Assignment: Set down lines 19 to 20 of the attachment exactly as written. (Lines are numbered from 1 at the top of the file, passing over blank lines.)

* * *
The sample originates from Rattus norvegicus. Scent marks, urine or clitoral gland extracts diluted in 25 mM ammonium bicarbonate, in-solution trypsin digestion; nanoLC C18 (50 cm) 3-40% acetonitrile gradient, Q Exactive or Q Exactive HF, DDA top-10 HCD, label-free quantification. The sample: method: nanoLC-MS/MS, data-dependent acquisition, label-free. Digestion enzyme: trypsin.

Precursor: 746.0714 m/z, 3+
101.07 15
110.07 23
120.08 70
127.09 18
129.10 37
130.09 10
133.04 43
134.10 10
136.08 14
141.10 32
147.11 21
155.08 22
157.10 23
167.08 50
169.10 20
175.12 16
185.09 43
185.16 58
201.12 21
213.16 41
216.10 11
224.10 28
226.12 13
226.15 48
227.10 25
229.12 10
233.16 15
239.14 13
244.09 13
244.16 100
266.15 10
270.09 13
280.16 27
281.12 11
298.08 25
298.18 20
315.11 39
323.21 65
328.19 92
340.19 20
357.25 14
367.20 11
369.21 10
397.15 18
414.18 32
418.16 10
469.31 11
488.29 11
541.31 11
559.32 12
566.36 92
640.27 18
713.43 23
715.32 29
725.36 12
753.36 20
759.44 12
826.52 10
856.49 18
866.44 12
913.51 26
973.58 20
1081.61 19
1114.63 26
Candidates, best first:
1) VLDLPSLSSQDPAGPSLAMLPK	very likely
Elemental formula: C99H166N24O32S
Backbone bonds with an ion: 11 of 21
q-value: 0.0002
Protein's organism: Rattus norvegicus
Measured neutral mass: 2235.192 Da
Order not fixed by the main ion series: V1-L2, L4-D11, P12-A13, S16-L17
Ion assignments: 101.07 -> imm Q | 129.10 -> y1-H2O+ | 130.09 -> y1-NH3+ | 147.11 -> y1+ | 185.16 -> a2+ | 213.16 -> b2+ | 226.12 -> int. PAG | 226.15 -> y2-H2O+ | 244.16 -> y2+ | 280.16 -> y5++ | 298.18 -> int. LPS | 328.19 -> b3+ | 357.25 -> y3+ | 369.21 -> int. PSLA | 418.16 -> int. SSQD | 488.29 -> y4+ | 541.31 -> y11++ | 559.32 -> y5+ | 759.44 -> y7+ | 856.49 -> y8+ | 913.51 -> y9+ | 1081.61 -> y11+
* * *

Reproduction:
185.09 43
185.16 58